Nota I gave the scheme (a lot of piled notions, but not very difficult each), all can be unfolded on request.

%$$\require{AMScd} %\begin{CD} %\Gamma(X,\mathcal O_X) @>>> \mathcal O_{X,x}\\ %@AAA @AAA \\ \Gamma(Y,\mathcal O_Y) @>>> \mathcal O_{Y,f(x)} %\end{CD}$$

• Thanks a lot, despite not knowing much about tensors, I can mostly understand what you're saying. Does that mean that the identification of $\circ$ with $\otimes$ depends on some choice of basis for $V$? Also, in my particular application, I have bounded operators between Banach (Hilbert if that helps) spaces. What then? A reference would be great – Bananach Mar 14 '16 at 10:07
• Actually, it would also be great if you could expand on how exactly the contraction works. If I have two rank-1 operators $u^*\otimes v\in U^*\otimes V$ and $v^*\otimes w\in V^*\otimes W$, then I can interpret their tensor product as an operator from $U$ to $W$ as follows: Apply $u^*$ to the input. Apply $v^*$ to the result times $v$. Output $w$ times the result. How do I interpret in the same way the contraction $u^*\otimes (v\otimes v^*) \otimes w$? Apply $u^*$ to the input, ...? – Bananach Mar 14 '16 at 10:27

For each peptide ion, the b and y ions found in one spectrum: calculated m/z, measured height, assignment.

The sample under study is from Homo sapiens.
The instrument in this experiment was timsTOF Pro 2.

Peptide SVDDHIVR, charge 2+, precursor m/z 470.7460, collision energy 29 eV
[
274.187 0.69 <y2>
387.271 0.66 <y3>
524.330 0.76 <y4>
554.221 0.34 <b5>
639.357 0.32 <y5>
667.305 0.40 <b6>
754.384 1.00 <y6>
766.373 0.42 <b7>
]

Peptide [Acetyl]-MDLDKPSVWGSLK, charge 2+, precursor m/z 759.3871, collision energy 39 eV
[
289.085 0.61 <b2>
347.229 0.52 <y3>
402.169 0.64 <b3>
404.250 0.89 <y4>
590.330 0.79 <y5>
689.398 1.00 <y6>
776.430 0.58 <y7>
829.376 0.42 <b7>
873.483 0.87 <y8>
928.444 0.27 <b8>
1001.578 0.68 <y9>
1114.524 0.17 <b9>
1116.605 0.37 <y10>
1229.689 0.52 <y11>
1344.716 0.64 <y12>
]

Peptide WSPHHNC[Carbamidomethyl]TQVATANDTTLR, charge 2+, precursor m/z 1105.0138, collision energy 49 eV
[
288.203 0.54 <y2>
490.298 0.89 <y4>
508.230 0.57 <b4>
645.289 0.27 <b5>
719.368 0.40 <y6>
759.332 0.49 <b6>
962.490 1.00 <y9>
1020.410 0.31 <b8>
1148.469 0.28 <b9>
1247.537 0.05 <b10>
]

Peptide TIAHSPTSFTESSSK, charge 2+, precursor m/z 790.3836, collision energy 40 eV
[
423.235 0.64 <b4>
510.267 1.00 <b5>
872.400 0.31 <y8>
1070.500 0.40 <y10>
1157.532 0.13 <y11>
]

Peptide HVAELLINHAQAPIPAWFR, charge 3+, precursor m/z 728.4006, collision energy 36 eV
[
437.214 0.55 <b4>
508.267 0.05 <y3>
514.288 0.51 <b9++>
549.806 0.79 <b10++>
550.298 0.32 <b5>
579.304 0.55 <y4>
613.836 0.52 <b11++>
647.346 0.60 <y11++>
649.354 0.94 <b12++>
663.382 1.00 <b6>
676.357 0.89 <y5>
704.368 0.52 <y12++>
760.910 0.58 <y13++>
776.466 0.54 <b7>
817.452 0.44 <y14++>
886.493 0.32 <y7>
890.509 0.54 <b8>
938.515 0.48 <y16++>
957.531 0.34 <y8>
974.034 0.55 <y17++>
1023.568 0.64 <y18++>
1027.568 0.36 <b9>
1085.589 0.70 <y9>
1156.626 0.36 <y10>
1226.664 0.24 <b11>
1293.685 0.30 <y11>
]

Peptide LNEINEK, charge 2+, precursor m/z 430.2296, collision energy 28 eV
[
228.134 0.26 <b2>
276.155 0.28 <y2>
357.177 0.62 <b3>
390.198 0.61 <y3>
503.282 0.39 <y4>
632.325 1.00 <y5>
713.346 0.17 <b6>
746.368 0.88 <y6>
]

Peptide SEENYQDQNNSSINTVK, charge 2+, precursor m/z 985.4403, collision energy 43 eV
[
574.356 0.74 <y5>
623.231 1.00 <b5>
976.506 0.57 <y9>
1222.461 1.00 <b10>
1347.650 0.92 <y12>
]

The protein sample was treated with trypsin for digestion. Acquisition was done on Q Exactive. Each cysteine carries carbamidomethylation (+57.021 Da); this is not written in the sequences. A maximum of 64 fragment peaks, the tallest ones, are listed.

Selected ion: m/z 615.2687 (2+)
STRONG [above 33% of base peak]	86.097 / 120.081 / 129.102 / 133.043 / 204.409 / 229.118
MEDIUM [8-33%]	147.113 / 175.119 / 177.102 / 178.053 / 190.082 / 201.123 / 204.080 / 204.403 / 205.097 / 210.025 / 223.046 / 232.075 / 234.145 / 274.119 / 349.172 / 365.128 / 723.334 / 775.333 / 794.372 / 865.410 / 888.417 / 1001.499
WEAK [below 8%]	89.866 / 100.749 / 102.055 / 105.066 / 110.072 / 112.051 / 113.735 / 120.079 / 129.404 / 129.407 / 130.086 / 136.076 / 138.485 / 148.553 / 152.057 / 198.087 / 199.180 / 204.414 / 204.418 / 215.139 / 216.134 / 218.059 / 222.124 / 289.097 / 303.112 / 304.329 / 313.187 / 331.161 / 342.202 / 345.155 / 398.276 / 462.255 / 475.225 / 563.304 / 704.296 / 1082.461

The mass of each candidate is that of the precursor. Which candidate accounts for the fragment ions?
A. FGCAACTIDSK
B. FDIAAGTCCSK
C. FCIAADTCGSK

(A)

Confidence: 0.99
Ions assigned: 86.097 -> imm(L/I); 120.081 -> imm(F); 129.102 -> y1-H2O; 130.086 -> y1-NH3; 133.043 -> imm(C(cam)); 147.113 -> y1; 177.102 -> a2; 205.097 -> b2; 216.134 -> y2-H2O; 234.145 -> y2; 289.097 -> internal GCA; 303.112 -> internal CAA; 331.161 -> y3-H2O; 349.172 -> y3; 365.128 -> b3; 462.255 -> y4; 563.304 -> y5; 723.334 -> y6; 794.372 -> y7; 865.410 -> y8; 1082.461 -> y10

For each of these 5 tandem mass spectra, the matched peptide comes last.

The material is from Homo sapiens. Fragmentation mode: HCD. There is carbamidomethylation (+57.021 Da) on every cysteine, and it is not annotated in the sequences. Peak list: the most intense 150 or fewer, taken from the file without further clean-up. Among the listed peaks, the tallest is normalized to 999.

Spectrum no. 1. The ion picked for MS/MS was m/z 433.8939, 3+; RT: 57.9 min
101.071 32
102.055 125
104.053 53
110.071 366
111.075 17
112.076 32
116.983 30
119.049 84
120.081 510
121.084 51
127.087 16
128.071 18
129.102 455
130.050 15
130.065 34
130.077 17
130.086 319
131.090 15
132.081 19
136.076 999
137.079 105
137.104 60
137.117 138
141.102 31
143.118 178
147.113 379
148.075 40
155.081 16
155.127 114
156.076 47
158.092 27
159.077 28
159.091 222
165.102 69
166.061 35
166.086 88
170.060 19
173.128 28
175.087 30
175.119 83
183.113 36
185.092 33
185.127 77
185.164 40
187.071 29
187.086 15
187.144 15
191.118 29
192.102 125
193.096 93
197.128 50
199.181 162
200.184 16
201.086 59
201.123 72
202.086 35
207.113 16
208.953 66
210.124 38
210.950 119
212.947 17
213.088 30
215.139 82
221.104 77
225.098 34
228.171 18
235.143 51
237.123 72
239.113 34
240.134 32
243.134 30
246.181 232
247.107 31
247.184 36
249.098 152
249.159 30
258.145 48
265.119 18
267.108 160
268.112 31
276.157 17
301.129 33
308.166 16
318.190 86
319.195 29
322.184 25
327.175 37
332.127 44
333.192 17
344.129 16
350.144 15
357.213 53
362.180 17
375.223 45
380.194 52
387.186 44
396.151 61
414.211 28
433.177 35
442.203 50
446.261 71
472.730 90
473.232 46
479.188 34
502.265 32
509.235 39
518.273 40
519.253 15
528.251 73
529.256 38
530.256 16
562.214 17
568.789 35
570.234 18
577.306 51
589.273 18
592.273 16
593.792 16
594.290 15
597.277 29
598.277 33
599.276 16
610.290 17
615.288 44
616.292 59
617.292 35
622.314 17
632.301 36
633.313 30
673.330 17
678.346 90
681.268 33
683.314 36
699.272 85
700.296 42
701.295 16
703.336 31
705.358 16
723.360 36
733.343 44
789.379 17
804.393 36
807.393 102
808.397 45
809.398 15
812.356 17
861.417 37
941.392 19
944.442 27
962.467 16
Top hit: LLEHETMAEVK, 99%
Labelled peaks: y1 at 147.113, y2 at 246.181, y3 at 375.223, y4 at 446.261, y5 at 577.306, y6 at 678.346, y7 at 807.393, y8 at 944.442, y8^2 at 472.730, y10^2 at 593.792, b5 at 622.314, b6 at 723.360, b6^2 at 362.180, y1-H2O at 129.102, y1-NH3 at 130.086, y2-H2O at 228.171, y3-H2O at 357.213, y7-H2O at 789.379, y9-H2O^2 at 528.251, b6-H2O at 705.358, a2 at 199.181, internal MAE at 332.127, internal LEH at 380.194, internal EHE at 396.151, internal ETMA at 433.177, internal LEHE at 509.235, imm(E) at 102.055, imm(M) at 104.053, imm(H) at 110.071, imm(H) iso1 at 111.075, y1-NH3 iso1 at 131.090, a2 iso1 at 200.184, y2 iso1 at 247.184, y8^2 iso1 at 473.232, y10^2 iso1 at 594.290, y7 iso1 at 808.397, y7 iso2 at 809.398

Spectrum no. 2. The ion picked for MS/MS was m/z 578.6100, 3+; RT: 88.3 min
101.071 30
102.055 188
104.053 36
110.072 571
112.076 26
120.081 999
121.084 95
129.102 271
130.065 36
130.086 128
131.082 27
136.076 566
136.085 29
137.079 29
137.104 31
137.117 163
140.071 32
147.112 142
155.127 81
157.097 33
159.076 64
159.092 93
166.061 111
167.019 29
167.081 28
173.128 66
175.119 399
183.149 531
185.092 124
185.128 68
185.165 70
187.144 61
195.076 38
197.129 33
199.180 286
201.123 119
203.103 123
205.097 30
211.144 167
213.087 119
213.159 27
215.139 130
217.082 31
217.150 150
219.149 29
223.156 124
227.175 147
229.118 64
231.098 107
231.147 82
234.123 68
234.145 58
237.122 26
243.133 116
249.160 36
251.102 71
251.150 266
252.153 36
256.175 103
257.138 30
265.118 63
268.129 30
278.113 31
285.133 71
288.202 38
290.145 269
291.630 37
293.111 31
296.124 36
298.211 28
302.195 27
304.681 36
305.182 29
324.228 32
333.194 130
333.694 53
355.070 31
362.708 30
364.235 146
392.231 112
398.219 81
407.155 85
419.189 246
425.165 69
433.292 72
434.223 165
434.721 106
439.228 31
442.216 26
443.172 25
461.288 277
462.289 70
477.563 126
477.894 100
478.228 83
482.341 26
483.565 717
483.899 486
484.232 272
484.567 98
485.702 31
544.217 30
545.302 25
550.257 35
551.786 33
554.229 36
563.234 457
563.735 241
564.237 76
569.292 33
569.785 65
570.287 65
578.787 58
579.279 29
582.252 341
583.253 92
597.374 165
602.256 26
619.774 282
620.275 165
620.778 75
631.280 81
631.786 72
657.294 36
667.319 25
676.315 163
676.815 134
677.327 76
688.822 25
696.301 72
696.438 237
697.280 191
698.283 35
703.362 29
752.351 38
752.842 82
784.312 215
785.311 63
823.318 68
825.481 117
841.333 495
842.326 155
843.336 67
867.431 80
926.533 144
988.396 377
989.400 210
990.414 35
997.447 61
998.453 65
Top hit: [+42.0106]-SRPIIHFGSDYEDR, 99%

• @Bananach O.K. I'll put details this evening. The contraction is indeed the "trace operator". – Duchamp Gérard H. E. Mar 14 '16 at 11:20
• @Bananach [Output w times the result. How do I interpret in the same way the contraction $u^*\otimes (v\otimes v^*) \otimes w$ ? Apply $u^∗$ to the input]---> you were right, see details and do not hesitate. – Duchamp Gérard H. E. Mar 14 '16 at 22:25
• Je sais que on n'est pas censé dit ca ici, mais merci beaucoup pour les explications extraordinaires – Bananach Mar 15 '16 at 12:49